Why the Metaverse Must Be Mindful
The metaverse has quickly captured the world’s imagination. The idea of an immersive world in which people interact with each other and businesses through avatars has been around for many years. But the rapid rise of digital currencies and nonfungible tokens has accelerated the conversation in recent months. It’s one of the hottest stories in Big Tech, and the metaverse is creating business value for companies such as Roblox that are building its many components. At the same time, the metaverse has created concern.
A recently published Business Insider article asks whether the metaverse might create virtual echo chambers and tailored realities – possibly fracturing reality as we know it and making society more polarized. The article (which quotes me) must have hit a nerve. It was picked up in outlets such as MSN, Virtual Reality Insider, and Yahoo Finance. These concerns bear closer examination.
As a technologist, I am excited about the metaverse. As a member of our society, I am also a bit concerned about the potential harm that the metaverse could cause. I believe it’s crucial that the technology companies designing the metaverse take a mindful approach with human centricity, responsibility, and trustworthiness at the core.
The metaverse may alter our sense of reality significantly. The metaverse changes how people engage with intelligent digital systems, from being spectators to acting as first-person, ego-centric participants.
Businesses are already achieving value from the metaverse, such as the use of digital twins to perform highly complex tasks in virtual worlds. But the increased hype also puts societal risks in a clearer light. There is enough evidence of the detrimental effects of social media and its role as a catalyst in the ever-widening polarization of the global societies. Conspiracy theories and false information that used to be on the fringe have now taken the center-stage.
The metaverse may very well amplify these problems dramatically. Fuzzy trace theory helps us understand why. Fuzzy trace theory posits that humans have a preference to reason with fuzzy traces of memory of past events versus verbatim detailed factual. This helps us understand how false information created in fuzzy echo chambers can get embedded in our psyche and take hold as facts. Now consider how the metaverse can create completely immersive echo chambers that block out our analog world. In the metaverse, data for every micro expression is captured, analyzed, modeled, and embedded back to further drive actions that benefit the platform creators. A metaverse built on top of these foundations is likely to worsen the global crisis of empathy with economic benefits going to the commercial and geo-political entities that monetize polarization.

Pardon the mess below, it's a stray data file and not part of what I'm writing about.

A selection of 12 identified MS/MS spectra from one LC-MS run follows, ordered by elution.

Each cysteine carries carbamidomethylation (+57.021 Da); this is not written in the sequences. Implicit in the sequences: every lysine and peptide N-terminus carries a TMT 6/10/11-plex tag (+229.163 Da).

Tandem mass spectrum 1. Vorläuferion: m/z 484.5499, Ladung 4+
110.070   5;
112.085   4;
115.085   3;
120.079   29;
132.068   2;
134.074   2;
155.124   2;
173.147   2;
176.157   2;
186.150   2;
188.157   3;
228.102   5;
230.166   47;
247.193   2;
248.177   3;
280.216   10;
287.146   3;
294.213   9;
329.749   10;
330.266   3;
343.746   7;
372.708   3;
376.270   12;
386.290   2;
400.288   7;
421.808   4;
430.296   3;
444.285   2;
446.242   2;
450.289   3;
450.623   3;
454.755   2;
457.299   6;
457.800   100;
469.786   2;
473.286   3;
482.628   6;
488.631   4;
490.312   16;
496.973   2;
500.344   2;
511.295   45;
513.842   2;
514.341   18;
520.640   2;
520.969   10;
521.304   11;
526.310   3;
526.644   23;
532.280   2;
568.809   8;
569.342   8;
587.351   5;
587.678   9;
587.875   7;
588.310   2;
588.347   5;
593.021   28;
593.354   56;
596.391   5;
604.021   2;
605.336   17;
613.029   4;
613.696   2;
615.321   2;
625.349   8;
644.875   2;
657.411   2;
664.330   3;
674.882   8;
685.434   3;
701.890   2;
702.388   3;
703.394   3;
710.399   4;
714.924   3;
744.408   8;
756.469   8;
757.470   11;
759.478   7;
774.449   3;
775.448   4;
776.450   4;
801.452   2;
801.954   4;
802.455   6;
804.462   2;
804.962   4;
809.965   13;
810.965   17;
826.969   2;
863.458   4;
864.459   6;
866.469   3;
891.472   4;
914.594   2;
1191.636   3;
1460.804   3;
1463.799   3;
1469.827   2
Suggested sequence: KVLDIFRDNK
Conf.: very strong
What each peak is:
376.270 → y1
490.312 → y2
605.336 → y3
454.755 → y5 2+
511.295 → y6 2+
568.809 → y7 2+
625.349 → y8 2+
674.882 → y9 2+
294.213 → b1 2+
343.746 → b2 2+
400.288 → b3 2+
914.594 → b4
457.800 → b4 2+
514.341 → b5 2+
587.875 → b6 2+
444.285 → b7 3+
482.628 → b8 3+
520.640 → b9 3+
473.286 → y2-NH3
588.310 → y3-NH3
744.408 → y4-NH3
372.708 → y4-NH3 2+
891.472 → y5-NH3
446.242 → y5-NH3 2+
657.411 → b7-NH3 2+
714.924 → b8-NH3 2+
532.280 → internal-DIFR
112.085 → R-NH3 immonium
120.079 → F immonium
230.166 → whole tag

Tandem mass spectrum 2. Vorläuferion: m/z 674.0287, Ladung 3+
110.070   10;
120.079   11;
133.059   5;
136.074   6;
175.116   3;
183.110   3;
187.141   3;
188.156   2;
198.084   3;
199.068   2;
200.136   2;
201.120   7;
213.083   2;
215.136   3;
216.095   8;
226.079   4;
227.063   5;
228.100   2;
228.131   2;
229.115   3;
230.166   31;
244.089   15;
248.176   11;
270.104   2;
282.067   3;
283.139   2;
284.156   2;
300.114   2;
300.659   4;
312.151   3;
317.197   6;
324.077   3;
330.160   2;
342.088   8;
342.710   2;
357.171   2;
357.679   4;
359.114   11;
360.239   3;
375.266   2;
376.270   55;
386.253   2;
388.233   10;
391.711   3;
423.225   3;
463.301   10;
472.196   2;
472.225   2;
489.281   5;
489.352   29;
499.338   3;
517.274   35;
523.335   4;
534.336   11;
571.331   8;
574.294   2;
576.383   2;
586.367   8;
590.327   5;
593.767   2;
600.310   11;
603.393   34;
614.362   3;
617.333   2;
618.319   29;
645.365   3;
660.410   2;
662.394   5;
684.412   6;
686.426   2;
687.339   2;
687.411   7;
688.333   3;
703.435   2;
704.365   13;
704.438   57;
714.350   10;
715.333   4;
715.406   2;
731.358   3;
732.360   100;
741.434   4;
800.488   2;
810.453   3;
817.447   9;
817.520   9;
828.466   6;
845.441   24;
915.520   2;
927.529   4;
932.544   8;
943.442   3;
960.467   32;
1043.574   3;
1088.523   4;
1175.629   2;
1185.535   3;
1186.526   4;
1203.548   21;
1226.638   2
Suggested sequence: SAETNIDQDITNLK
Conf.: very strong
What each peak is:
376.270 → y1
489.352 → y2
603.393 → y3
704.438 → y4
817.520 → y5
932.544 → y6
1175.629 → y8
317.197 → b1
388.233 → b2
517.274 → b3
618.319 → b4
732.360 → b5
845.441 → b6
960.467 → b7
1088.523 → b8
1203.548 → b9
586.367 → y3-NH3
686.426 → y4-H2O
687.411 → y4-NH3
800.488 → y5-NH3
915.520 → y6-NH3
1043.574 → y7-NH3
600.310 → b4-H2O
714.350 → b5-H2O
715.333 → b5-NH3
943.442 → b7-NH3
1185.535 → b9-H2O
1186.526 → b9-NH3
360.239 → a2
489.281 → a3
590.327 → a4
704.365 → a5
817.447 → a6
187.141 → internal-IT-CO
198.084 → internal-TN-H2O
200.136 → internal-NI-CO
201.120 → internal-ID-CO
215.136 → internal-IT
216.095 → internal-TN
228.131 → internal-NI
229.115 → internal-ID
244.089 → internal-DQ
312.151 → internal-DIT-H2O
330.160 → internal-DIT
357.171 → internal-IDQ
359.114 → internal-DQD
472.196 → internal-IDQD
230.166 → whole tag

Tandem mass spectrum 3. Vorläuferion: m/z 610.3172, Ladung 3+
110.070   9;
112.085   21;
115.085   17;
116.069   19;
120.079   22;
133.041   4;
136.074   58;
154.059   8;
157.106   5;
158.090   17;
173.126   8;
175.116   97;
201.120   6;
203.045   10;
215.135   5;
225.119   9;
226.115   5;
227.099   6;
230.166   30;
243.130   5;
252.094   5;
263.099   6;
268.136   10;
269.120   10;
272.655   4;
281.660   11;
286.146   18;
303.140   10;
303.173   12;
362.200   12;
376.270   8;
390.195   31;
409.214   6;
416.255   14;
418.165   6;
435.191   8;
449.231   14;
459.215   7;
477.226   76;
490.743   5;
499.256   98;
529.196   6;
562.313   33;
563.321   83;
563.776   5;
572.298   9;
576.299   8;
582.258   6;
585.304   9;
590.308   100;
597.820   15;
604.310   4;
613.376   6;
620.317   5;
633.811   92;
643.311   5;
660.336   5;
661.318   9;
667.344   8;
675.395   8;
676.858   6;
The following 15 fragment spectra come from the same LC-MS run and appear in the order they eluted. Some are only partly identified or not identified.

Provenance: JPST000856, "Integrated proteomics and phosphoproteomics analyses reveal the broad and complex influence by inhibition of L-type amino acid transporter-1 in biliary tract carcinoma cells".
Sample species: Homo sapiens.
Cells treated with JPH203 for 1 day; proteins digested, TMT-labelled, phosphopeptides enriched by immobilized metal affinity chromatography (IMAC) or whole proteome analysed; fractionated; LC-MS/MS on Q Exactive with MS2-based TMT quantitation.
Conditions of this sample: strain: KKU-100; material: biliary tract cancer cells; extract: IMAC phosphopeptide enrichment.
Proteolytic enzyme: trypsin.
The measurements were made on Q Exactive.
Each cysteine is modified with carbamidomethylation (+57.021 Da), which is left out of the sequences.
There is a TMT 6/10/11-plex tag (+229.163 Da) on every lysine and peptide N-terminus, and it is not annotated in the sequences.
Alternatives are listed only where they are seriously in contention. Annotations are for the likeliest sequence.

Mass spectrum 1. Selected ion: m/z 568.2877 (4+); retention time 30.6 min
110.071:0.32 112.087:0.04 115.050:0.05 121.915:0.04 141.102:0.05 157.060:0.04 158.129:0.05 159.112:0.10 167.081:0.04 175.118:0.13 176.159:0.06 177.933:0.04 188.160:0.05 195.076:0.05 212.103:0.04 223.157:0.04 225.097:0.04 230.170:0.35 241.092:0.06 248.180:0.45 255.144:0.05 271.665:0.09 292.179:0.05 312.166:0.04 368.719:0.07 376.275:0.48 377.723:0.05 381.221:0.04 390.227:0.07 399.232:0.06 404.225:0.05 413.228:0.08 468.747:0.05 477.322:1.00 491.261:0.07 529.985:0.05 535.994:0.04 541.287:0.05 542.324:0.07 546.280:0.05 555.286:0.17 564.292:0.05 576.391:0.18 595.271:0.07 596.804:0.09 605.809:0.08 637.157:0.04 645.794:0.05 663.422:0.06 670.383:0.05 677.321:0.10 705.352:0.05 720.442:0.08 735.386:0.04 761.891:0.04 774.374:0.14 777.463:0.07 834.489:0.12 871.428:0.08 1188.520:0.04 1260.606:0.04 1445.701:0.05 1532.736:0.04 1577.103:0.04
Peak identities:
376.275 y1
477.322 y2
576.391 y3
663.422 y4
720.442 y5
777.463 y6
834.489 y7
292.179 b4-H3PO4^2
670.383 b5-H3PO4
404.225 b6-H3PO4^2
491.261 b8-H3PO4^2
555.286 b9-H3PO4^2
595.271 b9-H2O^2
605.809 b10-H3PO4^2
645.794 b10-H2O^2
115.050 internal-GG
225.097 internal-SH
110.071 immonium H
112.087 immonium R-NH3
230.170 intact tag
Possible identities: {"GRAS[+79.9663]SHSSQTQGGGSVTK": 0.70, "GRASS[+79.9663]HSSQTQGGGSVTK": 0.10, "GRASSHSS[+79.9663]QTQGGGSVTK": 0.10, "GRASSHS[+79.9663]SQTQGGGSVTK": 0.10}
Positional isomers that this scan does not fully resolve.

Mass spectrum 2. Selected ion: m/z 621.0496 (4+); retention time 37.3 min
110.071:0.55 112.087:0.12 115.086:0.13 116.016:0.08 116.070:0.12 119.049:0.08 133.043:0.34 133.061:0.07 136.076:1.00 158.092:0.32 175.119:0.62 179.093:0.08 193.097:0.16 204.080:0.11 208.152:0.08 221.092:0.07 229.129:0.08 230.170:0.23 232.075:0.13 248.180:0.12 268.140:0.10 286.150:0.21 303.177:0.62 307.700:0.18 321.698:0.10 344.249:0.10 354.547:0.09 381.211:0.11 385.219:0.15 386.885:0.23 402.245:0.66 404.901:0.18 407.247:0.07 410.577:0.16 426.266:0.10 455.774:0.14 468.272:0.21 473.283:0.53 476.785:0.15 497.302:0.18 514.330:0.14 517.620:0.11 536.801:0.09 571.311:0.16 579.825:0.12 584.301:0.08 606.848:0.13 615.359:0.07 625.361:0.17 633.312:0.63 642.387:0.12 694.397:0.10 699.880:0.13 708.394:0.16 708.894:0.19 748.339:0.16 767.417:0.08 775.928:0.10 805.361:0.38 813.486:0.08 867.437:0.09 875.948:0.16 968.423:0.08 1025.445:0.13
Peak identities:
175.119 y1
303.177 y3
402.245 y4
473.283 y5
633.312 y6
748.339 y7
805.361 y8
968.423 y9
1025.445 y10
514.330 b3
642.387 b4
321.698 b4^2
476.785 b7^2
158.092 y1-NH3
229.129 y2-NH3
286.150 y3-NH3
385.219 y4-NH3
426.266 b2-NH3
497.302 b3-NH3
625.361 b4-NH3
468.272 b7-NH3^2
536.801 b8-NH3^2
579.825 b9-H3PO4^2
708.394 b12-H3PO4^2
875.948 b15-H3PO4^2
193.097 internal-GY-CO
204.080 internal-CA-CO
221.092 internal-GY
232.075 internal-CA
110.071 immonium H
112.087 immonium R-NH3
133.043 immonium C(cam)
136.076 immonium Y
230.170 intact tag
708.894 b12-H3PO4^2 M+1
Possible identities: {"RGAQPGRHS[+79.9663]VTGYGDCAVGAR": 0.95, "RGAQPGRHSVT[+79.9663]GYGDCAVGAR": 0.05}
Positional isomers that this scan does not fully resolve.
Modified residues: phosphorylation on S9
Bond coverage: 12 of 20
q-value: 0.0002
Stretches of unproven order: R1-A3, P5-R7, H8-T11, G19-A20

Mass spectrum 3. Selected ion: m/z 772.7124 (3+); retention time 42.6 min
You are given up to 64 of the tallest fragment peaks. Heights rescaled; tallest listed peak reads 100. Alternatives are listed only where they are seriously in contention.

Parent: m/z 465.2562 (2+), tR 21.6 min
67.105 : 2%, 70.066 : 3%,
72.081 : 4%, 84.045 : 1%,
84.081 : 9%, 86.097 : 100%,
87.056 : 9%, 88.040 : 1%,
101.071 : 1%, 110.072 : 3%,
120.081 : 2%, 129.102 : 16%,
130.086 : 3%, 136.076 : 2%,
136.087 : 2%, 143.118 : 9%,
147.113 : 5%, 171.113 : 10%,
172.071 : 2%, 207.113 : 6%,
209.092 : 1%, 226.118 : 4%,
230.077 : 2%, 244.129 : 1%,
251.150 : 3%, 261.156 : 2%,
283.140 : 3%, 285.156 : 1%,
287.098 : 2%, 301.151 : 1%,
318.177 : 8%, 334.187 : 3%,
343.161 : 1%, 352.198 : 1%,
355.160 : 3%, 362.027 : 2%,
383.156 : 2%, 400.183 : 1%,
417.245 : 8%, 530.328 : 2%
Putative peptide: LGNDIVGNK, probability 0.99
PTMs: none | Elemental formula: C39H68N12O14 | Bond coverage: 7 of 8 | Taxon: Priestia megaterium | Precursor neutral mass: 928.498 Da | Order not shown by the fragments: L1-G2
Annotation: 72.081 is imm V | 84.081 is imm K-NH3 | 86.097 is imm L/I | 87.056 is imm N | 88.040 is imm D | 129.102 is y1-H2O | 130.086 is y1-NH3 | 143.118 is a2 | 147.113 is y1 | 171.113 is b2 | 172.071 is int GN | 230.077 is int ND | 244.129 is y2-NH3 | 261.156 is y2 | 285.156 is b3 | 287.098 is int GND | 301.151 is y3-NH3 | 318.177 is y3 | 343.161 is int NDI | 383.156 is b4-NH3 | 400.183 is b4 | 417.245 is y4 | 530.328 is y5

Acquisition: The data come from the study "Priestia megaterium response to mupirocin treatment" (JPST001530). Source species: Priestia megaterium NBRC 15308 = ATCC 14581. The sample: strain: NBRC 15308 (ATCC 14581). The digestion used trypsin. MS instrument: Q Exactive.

I believe governments must establish regulatory frameworks to ensure the responsible use of technology and to mitigate risk against societal harm. As an example of leading with responsibility, Tencent has already taken a position that they will be pragmatic in their approach and operate within the boundaries of regulatory framework. From a data privacy and individual protection perspective, this may also accelerate establishment of an Internet Bill of Rights. Data privacy regulations will be challenging to establish and enforce. As it is, they are already difficult to establish and monitor in the physical world where we have country, state, and local level regulations. Who would be the governing and enforcing entity in a borderless virtual world?
Regulations may take time to develop and be agreed upon. Meanwhile, the technology firms building the metaverse must remember that with power comes great responsibility. I see an opportunity for them to take a mindful approach to the metaverse. Being mindful means designing with human centricity, responsibility, and trustworthiness at the core. This empathy-first approach can help ensure that designers build a metaverse by focusing on the emotions that we hope to evoke through an artificially intelligent immersive experience that further augments human potential.
On our blog, we discuss mindfulness in the context of artificial intelligence (AI), as this example shows. The parallel is appropriate: like the metaverse, AI holds incredible potential for improving how we live and work, but AI is also fraught with problems such as being biased and not being inclusive enough.
In a way, I see the metaverse as the space program of our era. The quest to send humans to the moon and explore space led to many innovations that have helped society. I see that the quest to create metaverse is very likely to catalyze innovation in data (e.g., high fidelity synthetic data), software, algorithms, AI (e.g., unsupervised translation across any languages), hardware, and digital experiences. These technologies could hasten the democratization of AI and help solve major problems like climate change, food security, health, and longevity. The benefits of these ancillary technologies may outlast the hype of the metaverse itself.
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